Published by David Keegan 3 years ago
Picture of one of my designs for a garden in east Cheshire featuring a sunken garden and water rill.
In my work as a professional garden designer, I hear the same story time after time when I first meet with prospective clients. “I know what to do and what I want when it comes to inside the house but when it comes to the garden I just don’t know where to start”
Although the UK is recognised throughout the world as having a very strong tradition of gardening and garden design this fear means, that for many, the garden remains a dull unloved space beyond the house windows. With maybe a few shrubs, a bit of patchy lawn and some fencing. It doesn’t need to be like this, even for those who don’t have green fingers, nor the ambition to become keen gardeners. Added to this, a simply designed garden space can lift the look of any house, home or dwelling, and in so doing improve both living environments as well as benefiting mental well-being in the process.
When setting out to create a garden design for your outdoor space the first step is to measure up the plot, making sure to include the location of any services such as inspection chambers drains and existing features. The drawing of the plot should also include the footprint of the house as well as any outdoor structures, such as sheds, garden rooms, or garages, that will fall within the garden design areas of the plot. This plan should be dimensioned with the locations of any doors and openings clearly marked. The location and dimensions of windows to the lower floors of the house, which may potentially look out onto the garden, should also be included.
You should note the aspect of the garden, is it north-facing, south-facing for example? Are there areas of the garden that are in permanent shade, or areas that are in the constant sun? Are parts of the garden shaded by neighbouring garden trees, shrubs, or structures? If so, note them down on your plan as these details will impact both how you design the garden, but also where to position potential hard standing, and terracing for seating areas, as well as the best type of plants for each location.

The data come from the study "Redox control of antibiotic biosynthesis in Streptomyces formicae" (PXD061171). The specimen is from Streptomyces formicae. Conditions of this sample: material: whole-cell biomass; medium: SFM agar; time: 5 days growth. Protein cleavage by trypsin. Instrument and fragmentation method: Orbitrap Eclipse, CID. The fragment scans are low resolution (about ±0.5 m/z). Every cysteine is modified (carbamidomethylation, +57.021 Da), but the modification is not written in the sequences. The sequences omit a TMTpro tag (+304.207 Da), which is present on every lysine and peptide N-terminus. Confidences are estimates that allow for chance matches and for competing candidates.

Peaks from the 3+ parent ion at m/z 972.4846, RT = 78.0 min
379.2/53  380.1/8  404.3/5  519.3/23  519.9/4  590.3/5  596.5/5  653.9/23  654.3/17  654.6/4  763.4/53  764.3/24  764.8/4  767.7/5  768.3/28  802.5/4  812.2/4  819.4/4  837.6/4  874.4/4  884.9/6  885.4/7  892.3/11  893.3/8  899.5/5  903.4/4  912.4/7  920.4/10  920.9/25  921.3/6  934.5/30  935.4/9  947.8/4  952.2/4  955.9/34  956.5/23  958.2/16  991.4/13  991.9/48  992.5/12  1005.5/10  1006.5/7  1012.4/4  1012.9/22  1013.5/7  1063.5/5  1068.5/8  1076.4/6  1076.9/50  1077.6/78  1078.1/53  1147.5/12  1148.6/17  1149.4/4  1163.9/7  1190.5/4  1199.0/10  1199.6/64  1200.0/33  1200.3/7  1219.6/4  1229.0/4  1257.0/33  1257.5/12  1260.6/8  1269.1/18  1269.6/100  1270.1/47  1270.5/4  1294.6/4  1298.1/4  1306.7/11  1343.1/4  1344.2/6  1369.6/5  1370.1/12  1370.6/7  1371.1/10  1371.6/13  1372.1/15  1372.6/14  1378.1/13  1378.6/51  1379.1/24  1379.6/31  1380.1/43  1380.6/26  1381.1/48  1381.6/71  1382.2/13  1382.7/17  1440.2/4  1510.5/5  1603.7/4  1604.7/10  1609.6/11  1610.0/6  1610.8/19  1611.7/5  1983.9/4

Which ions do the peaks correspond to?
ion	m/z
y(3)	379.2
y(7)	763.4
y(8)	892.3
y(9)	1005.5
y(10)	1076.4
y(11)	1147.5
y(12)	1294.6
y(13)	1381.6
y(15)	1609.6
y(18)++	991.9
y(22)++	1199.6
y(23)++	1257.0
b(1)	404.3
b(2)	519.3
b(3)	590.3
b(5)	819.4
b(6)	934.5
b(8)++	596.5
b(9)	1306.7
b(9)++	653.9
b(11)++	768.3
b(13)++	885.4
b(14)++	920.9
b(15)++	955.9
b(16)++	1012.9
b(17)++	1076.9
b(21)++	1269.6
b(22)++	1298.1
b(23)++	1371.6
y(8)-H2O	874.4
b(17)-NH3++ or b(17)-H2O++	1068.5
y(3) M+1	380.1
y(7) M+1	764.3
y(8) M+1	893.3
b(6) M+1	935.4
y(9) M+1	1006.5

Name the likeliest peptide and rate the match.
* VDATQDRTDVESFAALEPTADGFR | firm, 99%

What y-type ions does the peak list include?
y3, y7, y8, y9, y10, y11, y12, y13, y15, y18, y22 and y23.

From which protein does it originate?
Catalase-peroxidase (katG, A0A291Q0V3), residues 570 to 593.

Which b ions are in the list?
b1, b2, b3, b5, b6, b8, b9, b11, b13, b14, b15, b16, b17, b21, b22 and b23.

The sample picture below shows a professional topographic survey from one of my garden design projects to illustrate the points made above. As can be noted it has a key with symbols denoting various pointers on the plan as well as aspect marker to the top of the plot, indicating due north. In a professional topographic survey the levels within the garden space, internal floors, and openings will also be marked on the survey. If your garden plot, or landscape, is quite large or complex with varying levels et al you may well want to employ the services of a professional surveyor to carry out your topographic survey. Garden and landscape designers will usually carry out the survey themselves, or on more complex and demanding projects employ professional surveyors.
Once you have an outline of the plot the next step is to take some pictures of the space. Although its a view you look at it every day taking pictures of that space opens a different perspective. This can also change the way of looking at your garden and its relationship to your home and surroundings. Be sure to go to the corners of the plot and looking back at the house take some snaps from these viewpoints too.
Take pictures from inside the house looking out onto the garden from windows and doors that overlook garden areas. Print those with good cross-sectional views of the garden areas landscape, you wish to design. Looking from the house it’s also important to note any areas of the garden and house that may be overlooked.
At this point, you will need to take a soil sample to ascertain whether your soil conditions are. It may be acidic, alkaline, or neutral. Noting what type of soil you have will assist with choosing the correct plants. For example, is it heavy clay or a sandy loam? There are a couple of ways that you can test your soil conditions. You can either buy a PH+ kit online. A summary will help to determine the amount of prep work required as part of your design process. This could include elements such as additional drainage where water-logging is a potential problem. Down to the type of plants you will eventually choose for your designed garden. Having completed your proposed garden design you will want to call in professional landscapers to carry out the landscaping works. In which case, all of this information will prove invaluable.